So, long before the Egyptian pyramids, this massive and appealing structure, was built with the most singular of purposes, to capture the days of the Winter Solstice (not just a single day)!
“Once a year, at the Winter Solstice, the rising sun shines directly along the long passage, illuminating the inner chamber and revealing the carvings inside, notably the triple spiral on the front wall of the chamber. This illumination lasts for approximately 17 minutes.”
“… The sunlight enters the passage through a specially contrived opening, known as a roofbox, directly above the main entrance. Although solar alignments are not uncommon among passage graves, Newgrange is one of few to contain the additional roofbox feature. (Cairn G at Carrowkeel Megalithic Cemetery is another, and it has been suggested that one can be found at Bryn Celli Ddu.”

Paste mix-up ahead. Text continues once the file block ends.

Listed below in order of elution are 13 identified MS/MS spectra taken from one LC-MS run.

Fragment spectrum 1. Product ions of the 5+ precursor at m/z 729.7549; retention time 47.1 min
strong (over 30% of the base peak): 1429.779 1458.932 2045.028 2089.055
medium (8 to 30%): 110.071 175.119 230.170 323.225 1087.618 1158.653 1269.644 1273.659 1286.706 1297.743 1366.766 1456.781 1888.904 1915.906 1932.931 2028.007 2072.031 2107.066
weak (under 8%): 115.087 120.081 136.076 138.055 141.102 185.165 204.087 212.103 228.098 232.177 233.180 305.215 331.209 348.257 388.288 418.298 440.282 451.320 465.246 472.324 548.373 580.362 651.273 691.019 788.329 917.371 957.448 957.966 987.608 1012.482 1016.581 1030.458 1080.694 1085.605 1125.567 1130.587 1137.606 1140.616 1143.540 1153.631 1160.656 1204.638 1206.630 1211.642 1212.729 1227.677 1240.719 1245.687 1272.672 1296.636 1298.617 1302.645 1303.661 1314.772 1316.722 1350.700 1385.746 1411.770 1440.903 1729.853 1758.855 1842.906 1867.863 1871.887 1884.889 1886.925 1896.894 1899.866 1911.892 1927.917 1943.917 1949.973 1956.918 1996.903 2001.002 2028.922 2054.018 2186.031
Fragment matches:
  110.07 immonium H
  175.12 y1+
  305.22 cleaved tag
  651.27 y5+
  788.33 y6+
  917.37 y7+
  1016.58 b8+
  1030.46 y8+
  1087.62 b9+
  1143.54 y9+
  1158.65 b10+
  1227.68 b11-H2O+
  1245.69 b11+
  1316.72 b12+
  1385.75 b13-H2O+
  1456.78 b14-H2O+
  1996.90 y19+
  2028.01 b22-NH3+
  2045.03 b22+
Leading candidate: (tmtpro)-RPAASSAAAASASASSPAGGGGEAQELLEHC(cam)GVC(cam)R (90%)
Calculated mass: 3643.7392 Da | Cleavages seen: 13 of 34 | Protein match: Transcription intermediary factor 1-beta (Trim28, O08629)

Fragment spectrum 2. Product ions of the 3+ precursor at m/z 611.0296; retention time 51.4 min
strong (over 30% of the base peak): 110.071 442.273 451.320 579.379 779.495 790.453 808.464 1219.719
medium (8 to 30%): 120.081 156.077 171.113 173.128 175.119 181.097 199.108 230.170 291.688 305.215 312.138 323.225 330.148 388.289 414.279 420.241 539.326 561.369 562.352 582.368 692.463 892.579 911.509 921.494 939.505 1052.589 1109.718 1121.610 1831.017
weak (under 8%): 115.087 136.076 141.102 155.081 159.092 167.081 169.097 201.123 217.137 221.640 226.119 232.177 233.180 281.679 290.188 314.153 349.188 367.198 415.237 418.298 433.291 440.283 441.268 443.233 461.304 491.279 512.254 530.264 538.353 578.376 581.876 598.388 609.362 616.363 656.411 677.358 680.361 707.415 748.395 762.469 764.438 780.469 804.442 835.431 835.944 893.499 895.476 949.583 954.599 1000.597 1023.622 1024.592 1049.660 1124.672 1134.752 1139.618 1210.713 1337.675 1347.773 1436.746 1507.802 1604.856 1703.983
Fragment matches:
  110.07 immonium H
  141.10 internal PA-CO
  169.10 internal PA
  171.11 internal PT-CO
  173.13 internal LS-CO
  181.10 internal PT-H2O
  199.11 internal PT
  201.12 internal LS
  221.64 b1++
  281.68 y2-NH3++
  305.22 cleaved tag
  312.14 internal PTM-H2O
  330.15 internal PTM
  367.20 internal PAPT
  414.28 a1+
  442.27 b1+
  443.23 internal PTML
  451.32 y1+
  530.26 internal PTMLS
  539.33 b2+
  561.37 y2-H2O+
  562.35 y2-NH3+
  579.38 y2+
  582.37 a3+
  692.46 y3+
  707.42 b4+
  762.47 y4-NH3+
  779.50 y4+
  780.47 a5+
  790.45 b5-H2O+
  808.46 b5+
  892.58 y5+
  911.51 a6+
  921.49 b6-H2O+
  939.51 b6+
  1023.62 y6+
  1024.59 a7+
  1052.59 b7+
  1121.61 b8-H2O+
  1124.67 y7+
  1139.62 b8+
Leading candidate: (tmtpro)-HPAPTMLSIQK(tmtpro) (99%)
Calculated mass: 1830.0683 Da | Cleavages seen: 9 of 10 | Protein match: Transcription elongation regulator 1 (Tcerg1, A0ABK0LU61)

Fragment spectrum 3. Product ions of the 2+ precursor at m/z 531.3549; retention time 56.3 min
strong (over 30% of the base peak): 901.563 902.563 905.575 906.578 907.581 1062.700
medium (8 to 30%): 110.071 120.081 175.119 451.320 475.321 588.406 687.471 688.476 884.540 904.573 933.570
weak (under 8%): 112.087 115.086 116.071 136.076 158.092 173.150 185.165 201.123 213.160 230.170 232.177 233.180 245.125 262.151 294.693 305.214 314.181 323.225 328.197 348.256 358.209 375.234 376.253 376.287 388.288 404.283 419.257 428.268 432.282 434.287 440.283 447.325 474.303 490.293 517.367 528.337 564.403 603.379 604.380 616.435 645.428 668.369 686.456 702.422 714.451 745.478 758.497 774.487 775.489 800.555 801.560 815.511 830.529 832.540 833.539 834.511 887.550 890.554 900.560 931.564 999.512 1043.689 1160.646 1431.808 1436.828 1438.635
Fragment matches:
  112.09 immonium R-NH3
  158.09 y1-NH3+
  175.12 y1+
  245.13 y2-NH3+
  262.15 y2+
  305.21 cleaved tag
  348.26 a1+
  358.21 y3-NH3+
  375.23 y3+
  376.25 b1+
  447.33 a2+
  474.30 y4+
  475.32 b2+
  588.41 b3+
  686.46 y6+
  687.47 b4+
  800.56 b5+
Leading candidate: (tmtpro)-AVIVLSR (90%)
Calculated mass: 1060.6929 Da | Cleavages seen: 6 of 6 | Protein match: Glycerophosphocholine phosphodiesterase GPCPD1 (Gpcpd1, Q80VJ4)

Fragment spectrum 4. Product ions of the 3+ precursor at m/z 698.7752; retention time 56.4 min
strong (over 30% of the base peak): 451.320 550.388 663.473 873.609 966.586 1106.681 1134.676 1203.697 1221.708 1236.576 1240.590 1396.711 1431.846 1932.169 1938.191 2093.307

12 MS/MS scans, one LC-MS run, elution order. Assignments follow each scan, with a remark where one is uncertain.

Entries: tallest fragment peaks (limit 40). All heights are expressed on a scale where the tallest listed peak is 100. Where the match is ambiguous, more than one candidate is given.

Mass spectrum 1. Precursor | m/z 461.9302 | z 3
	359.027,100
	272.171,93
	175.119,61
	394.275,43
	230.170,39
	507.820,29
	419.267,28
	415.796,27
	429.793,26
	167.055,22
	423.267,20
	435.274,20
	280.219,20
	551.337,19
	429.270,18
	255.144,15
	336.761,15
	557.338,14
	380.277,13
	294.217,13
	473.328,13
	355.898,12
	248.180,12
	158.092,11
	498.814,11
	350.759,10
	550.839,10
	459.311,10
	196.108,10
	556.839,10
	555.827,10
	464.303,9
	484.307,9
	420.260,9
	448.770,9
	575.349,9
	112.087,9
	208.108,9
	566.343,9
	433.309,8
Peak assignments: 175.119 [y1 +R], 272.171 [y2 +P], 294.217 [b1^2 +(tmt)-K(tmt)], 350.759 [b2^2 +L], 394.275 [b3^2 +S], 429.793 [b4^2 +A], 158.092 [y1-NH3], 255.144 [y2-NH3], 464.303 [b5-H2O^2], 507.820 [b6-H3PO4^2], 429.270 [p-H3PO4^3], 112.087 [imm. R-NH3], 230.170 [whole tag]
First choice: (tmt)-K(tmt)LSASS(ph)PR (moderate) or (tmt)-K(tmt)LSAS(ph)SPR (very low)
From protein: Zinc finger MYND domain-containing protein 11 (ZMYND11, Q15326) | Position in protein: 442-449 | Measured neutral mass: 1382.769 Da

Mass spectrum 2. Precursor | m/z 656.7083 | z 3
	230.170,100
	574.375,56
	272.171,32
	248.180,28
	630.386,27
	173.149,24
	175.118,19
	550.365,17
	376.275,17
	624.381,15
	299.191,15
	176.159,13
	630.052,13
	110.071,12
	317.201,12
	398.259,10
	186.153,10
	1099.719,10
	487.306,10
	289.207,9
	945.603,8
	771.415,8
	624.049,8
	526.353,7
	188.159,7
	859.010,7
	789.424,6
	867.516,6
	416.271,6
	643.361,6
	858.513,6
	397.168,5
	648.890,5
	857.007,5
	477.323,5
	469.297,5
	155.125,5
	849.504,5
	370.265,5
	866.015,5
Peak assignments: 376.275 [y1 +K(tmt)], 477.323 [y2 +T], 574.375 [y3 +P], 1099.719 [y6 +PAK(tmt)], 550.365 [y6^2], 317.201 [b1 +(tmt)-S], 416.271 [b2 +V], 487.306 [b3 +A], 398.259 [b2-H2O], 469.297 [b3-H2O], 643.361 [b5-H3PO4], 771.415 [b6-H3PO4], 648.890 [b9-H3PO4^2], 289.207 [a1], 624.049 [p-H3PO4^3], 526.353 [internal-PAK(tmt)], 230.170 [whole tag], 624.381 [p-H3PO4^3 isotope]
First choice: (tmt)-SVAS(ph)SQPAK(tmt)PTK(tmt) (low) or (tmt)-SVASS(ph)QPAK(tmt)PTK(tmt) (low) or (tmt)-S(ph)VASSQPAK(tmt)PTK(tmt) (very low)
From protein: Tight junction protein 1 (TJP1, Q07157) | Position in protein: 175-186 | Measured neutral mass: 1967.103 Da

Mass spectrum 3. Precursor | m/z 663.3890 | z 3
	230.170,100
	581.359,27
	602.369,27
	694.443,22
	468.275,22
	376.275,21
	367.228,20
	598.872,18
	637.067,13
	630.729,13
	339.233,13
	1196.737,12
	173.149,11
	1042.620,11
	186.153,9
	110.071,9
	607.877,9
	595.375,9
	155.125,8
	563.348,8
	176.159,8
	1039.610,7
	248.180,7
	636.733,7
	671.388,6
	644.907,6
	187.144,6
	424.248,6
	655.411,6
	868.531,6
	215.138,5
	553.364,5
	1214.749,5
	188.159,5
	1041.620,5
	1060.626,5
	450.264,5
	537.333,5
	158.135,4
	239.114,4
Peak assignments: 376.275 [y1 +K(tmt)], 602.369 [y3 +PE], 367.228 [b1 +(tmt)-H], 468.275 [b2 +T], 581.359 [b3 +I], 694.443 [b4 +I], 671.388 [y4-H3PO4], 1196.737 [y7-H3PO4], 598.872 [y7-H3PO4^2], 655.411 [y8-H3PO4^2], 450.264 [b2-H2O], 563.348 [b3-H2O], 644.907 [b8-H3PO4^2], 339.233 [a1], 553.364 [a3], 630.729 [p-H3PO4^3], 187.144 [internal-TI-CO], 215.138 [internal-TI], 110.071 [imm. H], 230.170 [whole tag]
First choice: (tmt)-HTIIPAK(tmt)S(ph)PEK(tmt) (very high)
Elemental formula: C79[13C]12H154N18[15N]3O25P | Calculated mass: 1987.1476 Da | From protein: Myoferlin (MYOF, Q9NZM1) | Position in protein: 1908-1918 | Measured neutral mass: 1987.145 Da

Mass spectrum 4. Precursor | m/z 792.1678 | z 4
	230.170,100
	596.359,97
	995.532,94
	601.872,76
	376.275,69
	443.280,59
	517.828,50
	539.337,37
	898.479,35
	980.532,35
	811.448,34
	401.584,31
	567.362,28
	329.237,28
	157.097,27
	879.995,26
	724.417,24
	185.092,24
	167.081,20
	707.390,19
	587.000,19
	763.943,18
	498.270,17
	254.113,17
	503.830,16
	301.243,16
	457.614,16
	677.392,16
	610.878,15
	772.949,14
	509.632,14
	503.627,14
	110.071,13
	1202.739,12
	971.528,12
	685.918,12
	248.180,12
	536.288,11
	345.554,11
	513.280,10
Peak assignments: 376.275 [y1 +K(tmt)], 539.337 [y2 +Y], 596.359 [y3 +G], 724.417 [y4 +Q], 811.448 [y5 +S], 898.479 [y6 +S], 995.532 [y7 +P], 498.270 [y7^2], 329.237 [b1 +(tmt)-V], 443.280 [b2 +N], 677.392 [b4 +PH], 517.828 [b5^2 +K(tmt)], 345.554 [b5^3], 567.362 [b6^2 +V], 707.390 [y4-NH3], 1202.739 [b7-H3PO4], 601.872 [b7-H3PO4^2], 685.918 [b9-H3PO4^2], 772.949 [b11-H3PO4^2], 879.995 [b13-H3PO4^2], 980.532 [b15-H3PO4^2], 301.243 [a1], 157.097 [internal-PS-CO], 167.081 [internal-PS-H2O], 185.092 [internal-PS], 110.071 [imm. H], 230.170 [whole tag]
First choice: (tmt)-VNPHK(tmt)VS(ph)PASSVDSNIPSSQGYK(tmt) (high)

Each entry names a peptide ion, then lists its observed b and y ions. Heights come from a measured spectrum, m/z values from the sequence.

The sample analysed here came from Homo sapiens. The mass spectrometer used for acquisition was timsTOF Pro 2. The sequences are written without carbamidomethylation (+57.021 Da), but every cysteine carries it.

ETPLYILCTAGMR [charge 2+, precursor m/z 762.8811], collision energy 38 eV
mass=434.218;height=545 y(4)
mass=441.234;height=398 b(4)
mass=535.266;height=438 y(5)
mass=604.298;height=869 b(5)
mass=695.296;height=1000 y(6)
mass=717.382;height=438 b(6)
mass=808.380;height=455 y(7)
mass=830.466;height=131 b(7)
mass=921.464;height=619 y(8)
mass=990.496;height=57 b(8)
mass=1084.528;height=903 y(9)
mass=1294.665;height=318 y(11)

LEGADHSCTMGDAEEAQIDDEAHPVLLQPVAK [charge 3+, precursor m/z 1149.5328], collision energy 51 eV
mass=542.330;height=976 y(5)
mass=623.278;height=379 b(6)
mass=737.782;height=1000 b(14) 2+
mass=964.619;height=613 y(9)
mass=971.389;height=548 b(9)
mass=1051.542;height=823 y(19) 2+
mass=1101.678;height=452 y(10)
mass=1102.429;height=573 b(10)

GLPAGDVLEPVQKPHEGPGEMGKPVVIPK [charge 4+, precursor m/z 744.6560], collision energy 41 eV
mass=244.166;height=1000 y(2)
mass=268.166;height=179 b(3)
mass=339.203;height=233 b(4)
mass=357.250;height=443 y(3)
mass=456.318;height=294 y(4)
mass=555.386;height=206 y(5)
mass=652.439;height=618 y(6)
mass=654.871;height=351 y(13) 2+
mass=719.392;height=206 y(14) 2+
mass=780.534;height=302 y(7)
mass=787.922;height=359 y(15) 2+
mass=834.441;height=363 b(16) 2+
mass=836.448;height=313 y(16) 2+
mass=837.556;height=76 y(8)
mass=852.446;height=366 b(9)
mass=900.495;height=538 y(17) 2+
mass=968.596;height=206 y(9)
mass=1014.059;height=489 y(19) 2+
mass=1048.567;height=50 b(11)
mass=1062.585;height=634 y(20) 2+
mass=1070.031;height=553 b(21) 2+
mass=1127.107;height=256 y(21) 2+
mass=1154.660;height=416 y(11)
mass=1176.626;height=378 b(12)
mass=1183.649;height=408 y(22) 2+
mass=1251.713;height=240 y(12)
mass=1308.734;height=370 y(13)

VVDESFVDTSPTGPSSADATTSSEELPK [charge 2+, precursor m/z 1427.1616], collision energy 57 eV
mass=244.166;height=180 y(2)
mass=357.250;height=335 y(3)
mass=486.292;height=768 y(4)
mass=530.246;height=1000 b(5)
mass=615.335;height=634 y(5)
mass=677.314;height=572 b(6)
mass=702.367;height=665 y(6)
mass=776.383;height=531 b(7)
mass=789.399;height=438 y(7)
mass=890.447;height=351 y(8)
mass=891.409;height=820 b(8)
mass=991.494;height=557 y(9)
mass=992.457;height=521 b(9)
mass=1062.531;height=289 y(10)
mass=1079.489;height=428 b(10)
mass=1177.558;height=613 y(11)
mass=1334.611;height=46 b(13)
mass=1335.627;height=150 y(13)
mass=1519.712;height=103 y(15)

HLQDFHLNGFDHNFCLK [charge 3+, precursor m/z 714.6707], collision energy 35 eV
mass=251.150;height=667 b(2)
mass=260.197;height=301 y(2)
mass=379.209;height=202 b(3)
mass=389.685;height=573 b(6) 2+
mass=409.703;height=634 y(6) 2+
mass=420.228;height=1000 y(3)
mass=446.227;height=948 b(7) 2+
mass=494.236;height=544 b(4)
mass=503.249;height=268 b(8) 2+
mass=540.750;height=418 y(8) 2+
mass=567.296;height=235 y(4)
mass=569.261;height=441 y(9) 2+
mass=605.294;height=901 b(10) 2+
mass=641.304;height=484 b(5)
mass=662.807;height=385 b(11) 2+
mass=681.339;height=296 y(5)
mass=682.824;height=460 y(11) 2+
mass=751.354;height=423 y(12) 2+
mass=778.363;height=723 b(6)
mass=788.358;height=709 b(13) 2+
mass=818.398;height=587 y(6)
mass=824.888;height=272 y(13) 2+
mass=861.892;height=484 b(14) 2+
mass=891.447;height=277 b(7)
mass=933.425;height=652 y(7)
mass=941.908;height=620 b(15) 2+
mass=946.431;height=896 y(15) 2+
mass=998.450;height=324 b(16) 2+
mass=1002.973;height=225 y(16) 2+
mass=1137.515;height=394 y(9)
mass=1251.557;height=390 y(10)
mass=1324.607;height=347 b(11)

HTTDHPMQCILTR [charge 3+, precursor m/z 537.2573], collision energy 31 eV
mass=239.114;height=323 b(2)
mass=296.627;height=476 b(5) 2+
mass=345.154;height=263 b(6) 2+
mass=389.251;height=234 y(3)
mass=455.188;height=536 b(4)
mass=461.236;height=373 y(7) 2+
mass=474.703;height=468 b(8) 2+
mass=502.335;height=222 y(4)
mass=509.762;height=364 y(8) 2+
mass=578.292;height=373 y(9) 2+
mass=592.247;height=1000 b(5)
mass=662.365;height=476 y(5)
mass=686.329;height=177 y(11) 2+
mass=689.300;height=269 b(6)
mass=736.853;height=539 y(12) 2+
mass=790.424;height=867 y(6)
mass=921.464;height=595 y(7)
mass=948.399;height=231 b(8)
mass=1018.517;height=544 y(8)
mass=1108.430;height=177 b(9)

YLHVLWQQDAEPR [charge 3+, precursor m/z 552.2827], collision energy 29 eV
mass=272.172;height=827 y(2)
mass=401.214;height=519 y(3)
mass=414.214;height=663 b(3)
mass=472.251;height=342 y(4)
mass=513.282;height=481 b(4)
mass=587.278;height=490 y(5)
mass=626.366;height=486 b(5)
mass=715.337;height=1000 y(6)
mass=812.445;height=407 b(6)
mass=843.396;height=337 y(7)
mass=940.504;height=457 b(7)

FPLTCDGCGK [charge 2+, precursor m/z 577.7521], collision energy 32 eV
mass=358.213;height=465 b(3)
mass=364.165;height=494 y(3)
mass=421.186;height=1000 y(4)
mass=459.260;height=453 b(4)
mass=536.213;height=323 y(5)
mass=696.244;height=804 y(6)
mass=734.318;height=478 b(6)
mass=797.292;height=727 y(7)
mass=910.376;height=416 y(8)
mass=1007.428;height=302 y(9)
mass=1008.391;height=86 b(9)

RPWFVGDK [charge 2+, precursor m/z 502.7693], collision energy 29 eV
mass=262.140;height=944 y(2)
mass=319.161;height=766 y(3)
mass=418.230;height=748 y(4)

“The alignment is such that although the roofbox is above the passage entrance, the light hits the floor of the inner chamber. Today the first light enters about four minutes after sunrise, but calculations based on the precession of the Earth show that 5,000 years ago, first light would have entered exactly at sunrise. The solar alignment at Newgrange is very precise compared to similar phenomena at other passage graves such as Dowth or Maes Howe in the Orkney Islands, off the coast of Scotland.”
The solstice was economically important, like any calendar-driven event would be. But there were religious ideas attached to the Sun’s movement in December as well (from the Wiki article on the Winter Solstice):
EARLY BRITISH CONTEXT: “Because the event was seen as the reversal of the Sun’s ebbing presence in the sky, concepts of the birth or rebirth of sun gods have been common and, in cultures which used cyclic calendars based on the winter solstice, the “year as reborn” was celebrated with reference to life-death-rebirth deities or “new beginnings” such as Hogmanay’s redding, a New Year cleaning tradition. Also “reversal” is yet another frequent theme, as in Saturnalia’s slave and master reversals.”